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Coachella 2011: Titus Andronicus serves one for the grown-ups

00coachellatitus Midway through an early afternoon set on Coachella's secondary mainstage, Titus Andronicus singer Patrick Stickles turned and took a swig from a cup. The crowd cheered. "Electroylytes," Stickles corrected, generating an audible groan of disappointment. "Maybe wait until the cover of darkness to get wasted," Stickles advised.

Though the heat was at its peak at 3:50 p.m., one couldn't be blamed for thinking Stickles was drinking something more potent than an electrolyte-spiked beverage. After all, Titus Andronicus takes the barroom roll of the E Street Band and marries it with the drunken poetry of the Pogues, where the bar, the hangover and all the mistakes that happened in between are all fit for romanticizing.

Indeed, the members of New Jersey's Titus Andronicus look as if they rarely see daylight, all thin, pale and a little grumpy. "I'm not sure who's next," Stickles said, ignoring the crowd's cheers of Warpaint. "So stay tuned for Kanye West."

So the very fact that Titus Andronicus could inspire crowd sing-alongs and extended chants to such Titus slogans as "you will always be a loser" was a grand achievement at Coachella. The band seemed to attract every card-carrying Coachella member of the 30-plus crowd to its set, and the band delivered 45 minutes of punk rock grounded in American roots music as filtered through Glen Rock, New Jersey.

Time touring with the Pogues has clearly been good to Titus, as the act finds ways to pounce on every nuance of its mostly chorus-less songs. Guitarist/violinist Amy Klein took a more commanding presence than she had at earlier Titus gis, planting her combat boot on the stage monitor for every riff.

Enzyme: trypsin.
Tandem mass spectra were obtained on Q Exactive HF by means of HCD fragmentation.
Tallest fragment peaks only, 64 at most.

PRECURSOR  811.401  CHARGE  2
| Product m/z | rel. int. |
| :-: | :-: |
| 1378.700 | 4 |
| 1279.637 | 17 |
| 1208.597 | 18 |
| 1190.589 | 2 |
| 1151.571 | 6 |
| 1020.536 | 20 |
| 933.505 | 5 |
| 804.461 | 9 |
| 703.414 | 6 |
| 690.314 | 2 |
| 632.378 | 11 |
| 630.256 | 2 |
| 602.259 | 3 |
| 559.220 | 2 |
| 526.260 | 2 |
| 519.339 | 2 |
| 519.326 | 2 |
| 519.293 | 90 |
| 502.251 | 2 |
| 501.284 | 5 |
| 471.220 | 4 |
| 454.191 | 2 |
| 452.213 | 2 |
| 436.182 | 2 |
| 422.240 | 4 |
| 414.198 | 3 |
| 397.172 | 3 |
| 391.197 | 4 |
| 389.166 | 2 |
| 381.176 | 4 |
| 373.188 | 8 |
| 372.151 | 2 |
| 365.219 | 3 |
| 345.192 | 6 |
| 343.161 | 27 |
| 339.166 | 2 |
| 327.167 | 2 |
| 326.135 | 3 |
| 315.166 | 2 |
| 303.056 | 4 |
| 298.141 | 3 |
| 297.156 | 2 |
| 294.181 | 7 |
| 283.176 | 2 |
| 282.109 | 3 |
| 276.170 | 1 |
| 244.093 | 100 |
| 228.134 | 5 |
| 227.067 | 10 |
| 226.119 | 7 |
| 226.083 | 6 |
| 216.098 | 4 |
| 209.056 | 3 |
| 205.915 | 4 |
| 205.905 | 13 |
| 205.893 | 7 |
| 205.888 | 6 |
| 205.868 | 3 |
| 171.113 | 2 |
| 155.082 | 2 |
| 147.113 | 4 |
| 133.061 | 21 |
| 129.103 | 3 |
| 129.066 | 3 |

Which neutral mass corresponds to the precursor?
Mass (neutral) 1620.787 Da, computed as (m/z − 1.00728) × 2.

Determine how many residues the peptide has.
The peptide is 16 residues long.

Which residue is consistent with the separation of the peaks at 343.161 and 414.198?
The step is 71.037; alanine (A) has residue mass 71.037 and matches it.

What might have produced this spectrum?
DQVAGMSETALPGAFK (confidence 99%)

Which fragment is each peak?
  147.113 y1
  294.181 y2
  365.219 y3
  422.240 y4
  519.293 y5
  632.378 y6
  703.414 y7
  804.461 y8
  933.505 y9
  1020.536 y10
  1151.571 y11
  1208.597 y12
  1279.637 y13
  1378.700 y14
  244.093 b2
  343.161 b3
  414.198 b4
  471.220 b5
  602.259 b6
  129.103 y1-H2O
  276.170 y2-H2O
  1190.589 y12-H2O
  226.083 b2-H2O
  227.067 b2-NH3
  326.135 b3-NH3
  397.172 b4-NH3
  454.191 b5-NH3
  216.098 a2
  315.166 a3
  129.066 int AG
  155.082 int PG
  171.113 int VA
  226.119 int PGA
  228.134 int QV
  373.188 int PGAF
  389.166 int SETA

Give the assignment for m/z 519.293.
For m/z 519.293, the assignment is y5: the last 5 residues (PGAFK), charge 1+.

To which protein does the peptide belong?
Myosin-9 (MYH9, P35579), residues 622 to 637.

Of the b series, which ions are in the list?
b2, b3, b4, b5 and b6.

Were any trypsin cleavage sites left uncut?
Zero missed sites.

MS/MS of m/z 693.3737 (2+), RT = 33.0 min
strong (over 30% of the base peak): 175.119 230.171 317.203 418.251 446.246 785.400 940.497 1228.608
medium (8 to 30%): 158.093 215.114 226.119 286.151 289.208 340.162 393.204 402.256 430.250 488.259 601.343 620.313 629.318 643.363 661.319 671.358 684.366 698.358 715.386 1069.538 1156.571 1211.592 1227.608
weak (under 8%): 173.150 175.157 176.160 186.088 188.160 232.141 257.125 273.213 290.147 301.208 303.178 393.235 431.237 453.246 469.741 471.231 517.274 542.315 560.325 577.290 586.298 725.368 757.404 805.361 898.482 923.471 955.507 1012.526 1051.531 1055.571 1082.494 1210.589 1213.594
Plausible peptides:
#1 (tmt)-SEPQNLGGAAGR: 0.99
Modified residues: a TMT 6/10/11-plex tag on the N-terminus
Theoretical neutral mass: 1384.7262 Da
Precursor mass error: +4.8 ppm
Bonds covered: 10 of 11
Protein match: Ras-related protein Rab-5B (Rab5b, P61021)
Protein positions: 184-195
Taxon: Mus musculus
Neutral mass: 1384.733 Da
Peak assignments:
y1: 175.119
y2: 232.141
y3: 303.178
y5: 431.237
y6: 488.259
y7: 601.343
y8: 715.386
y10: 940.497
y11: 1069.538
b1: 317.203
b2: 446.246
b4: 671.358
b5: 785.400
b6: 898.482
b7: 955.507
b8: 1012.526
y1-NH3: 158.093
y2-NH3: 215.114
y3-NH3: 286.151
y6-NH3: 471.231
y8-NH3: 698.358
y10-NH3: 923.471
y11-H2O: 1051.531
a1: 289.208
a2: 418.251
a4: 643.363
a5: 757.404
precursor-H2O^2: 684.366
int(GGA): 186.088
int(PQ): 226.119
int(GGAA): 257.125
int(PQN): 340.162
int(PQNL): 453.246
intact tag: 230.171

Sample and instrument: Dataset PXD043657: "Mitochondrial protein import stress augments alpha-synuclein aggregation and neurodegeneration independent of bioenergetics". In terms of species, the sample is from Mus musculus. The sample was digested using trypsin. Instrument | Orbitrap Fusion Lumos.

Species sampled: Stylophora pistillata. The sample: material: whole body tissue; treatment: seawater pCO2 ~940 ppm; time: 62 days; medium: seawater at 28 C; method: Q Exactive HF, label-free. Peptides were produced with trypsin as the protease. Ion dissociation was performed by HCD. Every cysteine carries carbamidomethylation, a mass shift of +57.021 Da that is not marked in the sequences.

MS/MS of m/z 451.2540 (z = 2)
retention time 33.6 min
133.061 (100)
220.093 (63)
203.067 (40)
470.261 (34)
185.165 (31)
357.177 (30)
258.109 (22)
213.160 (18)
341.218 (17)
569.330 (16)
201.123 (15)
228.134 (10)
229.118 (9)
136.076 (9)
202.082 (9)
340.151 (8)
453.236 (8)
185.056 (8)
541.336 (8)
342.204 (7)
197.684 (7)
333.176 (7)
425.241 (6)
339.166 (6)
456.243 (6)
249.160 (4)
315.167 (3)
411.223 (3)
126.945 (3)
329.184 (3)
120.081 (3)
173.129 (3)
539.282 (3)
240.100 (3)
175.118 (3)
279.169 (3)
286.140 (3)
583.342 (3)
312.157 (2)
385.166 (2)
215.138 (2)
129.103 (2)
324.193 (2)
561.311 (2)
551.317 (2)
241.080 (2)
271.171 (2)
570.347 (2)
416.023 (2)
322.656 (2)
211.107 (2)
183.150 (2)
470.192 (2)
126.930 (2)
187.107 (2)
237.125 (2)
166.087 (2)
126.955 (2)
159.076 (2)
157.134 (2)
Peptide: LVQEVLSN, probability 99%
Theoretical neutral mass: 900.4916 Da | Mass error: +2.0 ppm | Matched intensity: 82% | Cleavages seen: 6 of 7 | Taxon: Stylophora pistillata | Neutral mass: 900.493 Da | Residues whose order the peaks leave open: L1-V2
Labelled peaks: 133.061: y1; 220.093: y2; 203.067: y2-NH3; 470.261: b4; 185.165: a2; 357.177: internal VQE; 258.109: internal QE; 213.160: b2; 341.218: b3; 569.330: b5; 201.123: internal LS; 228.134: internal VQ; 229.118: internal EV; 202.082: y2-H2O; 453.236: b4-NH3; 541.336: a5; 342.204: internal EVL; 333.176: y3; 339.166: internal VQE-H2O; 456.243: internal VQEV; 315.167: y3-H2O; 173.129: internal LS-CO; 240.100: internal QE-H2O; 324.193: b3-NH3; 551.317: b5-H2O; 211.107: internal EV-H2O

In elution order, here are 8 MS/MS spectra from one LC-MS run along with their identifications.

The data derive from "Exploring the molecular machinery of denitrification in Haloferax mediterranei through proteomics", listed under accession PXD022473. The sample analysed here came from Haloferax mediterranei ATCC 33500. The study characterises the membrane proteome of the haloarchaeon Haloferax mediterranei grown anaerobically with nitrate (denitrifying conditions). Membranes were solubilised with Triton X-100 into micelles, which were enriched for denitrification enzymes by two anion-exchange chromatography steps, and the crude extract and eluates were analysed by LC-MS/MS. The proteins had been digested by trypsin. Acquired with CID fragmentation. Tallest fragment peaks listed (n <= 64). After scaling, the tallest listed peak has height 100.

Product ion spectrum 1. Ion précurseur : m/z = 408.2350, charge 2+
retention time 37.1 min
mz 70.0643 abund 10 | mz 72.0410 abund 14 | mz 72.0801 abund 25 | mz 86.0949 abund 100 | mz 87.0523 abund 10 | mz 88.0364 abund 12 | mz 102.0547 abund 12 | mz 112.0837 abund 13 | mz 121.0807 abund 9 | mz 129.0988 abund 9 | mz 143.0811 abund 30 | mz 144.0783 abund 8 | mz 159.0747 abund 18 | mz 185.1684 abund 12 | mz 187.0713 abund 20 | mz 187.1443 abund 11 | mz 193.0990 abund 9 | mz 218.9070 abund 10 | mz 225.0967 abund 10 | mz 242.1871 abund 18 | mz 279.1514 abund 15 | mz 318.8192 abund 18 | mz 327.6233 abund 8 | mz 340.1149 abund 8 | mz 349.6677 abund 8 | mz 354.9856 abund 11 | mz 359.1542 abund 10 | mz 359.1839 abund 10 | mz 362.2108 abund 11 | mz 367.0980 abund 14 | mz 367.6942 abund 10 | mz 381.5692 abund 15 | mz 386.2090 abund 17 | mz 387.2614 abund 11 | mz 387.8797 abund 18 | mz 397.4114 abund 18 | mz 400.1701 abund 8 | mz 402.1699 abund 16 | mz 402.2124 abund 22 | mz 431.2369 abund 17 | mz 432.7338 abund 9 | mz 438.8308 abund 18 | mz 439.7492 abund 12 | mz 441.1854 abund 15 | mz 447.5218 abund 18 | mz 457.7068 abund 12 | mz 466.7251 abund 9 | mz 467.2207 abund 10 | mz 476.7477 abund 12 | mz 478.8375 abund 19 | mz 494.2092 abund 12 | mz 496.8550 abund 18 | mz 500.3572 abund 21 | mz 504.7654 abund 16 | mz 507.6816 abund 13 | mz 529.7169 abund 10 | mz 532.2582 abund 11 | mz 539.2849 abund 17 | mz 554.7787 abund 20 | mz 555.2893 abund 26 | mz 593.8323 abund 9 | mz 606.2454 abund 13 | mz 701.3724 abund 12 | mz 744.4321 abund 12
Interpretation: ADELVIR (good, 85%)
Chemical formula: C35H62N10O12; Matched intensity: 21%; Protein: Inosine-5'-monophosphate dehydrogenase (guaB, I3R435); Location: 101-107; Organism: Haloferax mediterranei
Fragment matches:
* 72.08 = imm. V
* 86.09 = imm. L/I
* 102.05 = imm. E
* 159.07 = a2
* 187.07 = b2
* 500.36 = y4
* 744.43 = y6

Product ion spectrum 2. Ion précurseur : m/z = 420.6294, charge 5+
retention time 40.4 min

As Titus' set was coming to an end, the band inspired, perhaps, one of my favorite Coachella moments (note: this is my 10th Coachella). It occurred deep into "Four Score and Seven," a song that staggers to a jolting, guitars-firing-on-all-cylinders finale.

The crowd, recognizing the set was near its end, began to look for alternate options. Just as the song rises to the "it's still us against them" rant, a twentysomething man turned, pointed his hand to the sky and shouted, "To the Ferris wheel!" Acts of rebellion are all relative, apparently, as not too far away a small group of guys took out a bottle of whiskey, and began passing it around. They walked all the way to see Odd Future shouting, "It's still us against them!"

Other notes:

Best overheard comment: A concertgoer trying to talk his friend out of attempting to gate-crash. "Look, I'm not saying it's impossible, but you need to be smarter than the average bear." 

And Coachella's most hyped act: L.A.'s rap collective Odd Future, performing in the large Sahara tent, had the audience, but could they hold them? My colleague covered the gig and an in-depth post should be up soon, but here's a tip for the boys going forward: If your set is running late, you may not want to swear at the sound guy.

-- Todd Martens

Photo: Musicians Patrick Stickles (L) and Amy Klein of Titus Andronicus perform during Day 1 of Coachella. Photo: Frazer Harrison / Getty Images.

 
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